Wilkins said this study will help SSE develop a financing plan that doesn’t cause District 65 to close another school or require a tax referendum.
In 2012, a referendum that would have issued over $20 million in bonds to fund a 5th Ward school failed. While over 67 percent of 5th Ward voters were in favor of the referendum, only 45 percent of all voters supported it.
“We’re definitely not trying to do the same thing over and over again expecting a different result,” Wilkins said. “We want to think about how we can achieve victory this time around.”
While SSE may already have a vision for a STEM school in the 5th Ward, Wilkins said the organization is also conducting research and seeking input from Black Evanston residents.
In June, SSE received a Northwestern Racial Equity and Community Partnership Grant, which will fund ethnographic research of Black Evanston residents’ experiences with educational injustices and how they envision redress.
SSE member Bessie Mbadugha, who assisted with the grant proposal, said this community input is crucial.
“We don’t want to come with a savior mentality and fix things the way we think they should be fixed as opposed to what people actually want to see,” she said.
Wilkins said SSE plans to present these findings to the community and the District 65 school board for feedback and review, and will continue to advocate for a 5th Ward neighborhood school.
The Student Assignment Project Committee
Wilkins is part of the district’s Student Assignment Project Committee, a group of over 40 people who will make recommendations on establishing a 5th Ward school by March 2022, among other goals. He said it’s exciting to see SSE’s grassroots work begin to collide and merge with District 65.
The project committee is led by Sarita Smith, manager of student assignments for District 65. She said the team’s ultimate goal is to modernize the student assignment process.
Currently, some students are bused from their wards to schools offering specialized programming like Oakton Elementary School’s African Centered Curriculum Program and the Two-Way Immersion Program, which is offered at a handful of District 65 elementary schools, she said. One of the committee’s goals is to ensure students’ needs are met more locally.
“How do we get back to this ‘home school’ model, where our local area schools (are) where students have services, and these services can (be) access(ed) at their local area school?” Smith asked. “We can’t do that if some wards do not have a local area (school).”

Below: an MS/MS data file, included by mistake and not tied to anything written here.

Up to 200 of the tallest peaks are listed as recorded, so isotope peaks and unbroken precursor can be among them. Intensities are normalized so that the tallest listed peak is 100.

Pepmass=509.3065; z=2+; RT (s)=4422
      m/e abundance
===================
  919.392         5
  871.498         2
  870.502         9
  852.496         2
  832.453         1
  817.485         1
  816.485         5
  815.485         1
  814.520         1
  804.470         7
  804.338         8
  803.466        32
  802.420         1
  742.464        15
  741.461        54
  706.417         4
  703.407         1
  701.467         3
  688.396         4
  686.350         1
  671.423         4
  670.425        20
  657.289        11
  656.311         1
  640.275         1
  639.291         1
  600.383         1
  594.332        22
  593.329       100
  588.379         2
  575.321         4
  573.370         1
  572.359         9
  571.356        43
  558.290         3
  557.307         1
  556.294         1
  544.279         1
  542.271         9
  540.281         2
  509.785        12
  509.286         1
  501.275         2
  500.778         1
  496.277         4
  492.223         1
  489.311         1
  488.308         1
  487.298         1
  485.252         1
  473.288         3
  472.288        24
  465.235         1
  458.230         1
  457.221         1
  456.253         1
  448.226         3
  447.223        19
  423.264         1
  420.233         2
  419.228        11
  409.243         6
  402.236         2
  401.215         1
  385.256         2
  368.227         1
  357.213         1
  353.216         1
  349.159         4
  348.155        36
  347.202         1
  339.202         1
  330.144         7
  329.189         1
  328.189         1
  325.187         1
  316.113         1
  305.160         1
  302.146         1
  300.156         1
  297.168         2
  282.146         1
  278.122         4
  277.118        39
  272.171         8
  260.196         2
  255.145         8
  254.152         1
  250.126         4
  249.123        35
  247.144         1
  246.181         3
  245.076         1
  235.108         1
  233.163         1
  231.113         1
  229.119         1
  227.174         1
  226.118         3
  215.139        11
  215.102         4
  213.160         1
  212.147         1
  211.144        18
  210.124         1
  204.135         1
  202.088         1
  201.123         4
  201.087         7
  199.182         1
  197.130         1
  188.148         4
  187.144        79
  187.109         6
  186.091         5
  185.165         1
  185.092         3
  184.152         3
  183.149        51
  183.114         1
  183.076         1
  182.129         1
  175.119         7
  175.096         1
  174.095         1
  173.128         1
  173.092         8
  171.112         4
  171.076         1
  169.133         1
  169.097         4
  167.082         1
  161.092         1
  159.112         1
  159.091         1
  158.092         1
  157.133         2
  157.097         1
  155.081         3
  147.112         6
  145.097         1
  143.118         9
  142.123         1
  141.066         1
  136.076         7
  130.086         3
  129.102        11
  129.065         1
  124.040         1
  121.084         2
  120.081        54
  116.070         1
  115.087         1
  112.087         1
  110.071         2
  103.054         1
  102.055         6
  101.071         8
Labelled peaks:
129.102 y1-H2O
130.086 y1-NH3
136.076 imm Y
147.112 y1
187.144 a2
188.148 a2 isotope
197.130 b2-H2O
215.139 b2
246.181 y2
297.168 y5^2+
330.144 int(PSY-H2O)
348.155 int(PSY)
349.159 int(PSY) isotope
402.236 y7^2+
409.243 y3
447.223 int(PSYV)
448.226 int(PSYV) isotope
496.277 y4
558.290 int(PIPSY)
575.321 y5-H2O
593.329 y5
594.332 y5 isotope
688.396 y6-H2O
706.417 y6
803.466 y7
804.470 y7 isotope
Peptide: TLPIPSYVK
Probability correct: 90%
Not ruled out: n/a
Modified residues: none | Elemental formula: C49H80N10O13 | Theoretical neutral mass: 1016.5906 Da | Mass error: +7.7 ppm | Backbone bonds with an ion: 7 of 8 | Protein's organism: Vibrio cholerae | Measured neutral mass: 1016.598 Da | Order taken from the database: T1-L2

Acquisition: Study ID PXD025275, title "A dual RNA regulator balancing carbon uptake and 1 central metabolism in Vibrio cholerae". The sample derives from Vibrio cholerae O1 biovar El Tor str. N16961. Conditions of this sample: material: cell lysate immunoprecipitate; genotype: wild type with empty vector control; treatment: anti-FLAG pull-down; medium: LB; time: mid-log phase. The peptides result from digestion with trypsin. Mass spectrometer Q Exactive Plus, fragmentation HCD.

In June, the committee sent a survey to District 65 community members. The results will inform their decision making, Smith said, and the team’s goal is to ensure families are represented.
Fulce-Gentle, who is on the committee, said while she hopes its work will lead to a culturally rich resource for children and their families, she still has doubts. White supremacy is institutional, she said, and so she has to temper her positivity.
“My hope is that we will do good work, and figure out a way to actually resolve this public harm,” she said. “My fear is that we will solve one problem but actually not actually address the underlying issue.”
And Robinson said the 5th Ward has been put on the back burner time and time again. Past efforts for a neighborhood school have been halted multiple times.
In 2002, the District 65 board raised the possibility of housing a school in Foster School’s original building, but negotiations were stopped a year later. Then in 2012, there was the failed referendum.
“The constant message on any type of development is more like: be patient, wait and see,” Robinson said. “Families want a change in that attitude.”
Wilkins said SSE acknowledges that returning a neighborhood school to the 5th Ward has been a long race, passed down through generations of students and parents.
This time, he said, he wants it to be different.
“This pursuit just didn’t happen a couple years ago,” Wilkins said. “This is something that’s been brewing and pursued for decades now. Our hope is that this time around, we cross the finish line.”